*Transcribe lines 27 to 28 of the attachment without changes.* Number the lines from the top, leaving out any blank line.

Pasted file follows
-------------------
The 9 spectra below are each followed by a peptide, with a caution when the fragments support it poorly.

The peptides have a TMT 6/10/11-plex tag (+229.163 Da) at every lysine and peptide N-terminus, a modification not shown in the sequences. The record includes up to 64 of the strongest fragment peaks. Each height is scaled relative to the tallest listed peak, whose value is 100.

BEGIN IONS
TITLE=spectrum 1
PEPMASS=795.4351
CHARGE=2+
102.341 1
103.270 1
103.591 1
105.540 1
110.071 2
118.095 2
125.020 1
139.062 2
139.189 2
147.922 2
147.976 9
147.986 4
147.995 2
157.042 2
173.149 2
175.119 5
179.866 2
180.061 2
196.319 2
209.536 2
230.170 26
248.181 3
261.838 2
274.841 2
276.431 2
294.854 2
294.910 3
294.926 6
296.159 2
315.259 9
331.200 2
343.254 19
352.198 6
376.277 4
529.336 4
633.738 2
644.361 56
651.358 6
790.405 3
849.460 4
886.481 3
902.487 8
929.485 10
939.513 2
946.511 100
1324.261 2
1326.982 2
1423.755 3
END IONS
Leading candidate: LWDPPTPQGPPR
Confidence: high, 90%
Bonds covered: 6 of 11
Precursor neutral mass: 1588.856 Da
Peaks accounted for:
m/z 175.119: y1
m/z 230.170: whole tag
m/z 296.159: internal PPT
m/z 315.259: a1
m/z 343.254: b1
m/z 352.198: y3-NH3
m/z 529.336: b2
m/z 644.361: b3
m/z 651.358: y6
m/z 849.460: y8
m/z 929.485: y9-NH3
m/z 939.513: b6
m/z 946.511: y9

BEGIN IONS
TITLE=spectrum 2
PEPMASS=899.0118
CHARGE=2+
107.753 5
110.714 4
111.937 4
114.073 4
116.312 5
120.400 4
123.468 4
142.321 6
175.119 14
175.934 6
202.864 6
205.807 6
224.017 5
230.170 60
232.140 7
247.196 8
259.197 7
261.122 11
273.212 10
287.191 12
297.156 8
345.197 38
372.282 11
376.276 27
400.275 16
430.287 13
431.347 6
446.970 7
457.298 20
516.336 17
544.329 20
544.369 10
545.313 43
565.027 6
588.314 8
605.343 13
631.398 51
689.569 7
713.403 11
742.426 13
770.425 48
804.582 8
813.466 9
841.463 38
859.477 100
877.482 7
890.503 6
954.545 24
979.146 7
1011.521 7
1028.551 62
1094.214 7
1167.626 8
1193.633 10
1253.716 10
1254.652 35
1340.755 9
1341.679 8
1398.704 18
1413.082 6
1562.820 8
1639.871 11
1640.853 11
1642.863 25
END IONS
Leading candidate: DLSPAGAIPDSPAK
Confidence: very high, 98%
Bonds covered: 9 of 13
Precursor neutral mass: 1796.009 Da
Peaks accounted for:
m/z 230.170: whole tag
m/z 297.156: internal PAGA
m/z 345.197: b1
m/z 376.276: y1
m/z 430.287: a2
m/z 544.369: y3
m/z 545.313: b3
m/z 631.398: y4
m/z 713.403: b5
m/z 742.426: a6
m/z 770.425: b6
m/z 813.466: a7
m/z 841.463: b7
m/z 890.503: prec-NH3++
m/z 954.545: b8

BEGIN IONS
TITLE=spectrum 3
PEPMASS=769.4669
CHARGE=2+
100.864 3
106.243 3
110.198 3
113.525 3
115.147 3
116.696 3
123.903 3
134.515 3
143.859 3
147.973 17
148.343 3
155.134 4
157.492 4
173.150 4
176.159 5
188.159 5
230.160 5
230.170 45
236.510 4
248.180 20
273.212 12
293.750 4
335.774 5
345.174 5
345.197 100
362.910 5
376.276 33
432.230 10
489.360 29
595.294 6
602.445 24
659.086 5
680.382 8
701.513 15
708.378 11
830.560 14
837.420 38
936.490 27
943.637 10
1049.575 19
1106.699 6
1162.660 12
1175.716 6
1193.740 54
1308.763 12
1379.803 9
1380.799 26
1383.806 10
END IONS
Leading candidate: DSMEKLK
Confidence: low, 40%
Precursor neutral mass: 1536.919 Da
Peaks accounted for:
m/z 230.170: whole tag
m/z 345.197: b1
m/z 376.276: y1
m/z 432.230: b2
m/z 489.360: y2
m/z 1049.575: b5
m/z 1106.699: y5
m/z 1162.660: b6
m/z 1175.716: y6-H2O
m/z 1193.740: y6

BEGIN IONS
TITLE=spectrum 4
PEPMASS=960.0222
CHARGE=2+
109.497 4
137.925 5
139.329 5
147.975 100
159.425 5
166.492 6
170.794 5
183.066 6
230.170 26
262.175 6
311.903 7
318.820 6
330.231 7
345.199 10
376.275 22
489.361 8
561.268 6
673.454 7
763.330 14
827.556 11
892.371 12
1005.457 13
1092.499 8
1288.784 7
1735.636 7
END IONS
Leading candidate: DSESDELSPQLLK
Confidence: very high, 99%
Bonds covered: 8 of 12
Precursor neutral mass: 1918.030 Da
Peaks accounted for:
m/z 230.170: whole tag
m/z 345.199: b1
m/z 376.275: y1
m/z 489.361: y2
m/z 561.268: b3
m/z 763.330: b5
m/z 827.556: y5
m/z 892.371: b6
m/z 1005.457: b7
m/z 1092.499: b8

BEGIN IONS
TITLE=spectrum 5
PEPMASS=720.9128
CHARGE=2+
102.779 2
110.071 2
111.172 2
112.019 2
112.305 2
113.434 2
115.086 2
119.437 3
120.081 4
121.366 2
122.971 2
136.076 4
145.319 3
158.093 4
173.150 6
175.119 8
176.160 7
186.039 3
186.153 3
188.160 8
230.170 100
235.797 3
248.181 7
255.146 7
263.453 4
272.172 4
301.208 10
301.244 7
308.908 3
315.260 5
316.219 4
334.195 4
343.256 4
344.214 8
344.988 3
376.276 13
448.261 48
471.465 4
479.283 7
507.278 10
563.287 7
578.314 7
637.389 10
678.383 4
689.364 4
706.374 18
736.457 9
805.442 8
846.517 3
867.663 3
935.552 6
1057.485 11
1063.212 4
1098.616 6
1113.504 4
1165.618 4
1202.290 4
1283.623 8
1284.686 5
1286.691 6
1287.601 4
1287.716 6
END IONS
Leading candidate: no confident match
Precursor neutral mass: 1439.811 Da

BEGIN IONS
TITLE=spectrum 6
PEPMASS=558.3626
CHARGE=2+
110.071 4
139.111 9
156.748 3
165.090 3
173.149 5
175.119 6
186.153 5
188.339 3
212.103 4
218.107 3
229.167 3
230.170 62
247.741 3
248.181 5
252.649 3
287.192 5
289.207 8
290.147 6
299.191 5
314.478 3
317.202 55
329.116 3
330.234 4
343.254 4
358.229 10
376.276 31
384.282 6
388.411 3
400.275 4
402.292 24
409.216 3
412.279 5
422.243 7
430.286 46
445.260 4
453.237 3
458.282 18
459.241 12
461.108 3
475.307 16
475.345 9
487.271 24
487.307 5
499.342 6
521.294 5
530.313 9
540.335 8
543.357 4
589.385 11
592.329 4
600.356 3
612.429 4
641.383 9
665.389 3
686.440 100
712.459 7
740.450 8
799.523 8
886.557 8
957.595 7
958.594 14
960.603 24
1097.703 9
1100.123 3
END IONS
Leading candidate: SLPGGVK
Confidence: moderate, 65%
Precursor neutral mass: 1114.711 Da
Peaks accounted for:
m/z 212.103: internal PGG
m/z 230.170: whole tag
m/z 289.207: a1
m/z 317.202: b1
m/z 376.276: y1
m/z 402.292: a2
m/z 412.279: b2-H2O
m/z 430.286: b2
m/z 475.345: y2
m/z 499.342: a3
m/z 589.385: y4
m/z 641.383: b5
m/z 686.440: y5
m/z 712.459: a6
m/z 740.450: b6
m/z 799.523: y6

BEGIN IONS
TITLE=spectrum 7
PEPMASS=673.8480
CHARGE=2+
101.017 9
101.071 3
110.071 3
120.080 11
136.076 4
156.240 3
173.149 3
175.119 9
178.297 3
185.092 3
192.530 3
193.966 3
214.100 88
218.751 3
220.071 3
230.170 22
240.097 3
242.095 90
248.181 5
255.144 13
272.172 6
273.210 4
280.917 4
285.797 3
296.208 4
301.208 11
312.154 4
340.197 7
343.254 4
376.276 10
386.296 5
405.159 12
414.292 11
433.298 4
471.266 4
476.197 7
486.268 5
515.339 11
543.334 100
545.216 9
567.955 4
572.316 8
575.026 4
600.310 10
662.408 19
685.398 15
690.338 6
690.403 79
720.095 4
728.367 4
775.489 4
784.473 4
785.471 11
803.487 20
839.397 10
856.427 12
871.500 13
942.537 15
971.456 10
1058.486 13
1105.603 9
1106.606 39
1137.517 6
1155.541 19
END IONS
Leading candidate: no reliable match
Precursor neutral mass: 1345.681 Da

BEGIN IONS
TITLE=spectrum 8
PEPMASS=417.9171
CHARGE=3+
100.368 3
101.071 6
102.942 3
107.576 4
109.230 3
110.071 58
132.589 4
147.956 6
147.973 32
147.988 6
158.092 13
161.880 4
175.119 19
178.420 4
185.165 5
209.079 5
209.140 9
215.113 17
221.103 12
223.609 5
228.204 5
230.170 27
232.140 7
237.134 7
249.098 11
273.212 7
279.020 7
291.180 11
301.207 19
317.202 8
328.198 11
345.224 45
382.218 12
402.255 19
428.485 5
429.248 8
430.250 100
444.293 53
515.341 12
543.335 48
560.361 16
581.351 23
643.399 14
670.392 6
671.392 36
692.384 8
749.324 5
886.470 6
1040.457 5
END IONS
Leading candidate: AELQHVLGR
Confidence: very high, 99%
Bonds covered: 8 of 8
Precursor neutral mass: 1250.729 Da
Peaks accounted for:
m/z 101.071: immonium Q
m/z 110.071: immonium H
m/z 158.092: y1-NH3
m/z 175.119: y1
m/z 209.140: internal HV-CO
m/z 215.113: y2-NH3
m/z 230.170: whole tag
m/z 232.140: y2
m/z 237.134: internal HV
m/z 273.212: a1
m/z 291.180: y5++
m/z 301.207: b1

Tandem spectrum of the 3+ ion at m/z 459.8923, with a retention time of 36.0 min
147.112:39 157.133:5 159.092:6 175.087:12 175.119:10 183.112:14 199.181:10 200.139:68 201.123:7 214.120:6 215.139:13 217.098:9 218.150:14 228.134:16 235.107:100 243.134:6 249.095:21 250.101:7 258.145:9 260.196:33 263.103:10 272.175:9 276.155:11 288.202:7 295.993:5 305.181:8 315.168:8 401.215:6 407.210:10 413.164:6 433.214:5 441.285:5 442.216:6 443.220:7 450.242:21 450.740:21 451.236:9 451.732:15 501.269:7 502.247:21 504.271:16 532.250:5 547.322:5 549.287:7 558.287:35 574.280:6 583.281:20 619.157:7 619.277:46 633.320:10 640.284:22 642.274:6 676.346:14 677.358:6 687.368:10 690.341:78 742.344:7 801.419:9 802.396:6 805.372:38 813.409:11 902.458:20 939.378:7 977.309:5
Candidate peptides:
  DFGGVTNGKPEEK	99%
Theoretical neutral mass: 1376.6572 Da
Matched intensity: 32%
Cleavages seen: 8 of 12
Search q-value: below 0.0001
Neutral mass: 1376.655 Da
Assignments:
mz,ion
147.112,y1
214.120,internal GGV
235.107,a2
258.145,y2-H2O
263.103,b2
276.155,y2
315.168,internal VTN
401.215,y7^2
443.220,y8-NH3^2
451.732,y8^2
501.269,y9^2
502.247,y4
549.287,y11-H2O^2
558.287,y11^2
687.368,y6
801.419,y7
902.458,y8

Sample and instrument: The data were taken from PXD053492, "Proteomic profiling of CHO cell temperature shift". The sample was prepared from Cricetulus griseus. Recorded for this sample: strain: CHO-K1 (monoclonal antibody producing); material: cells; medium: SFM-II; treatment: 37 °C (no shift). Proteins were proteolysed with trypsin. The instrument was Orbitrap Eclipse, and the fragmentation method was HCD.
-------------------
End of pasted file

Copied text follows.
230.170 26
248.181 3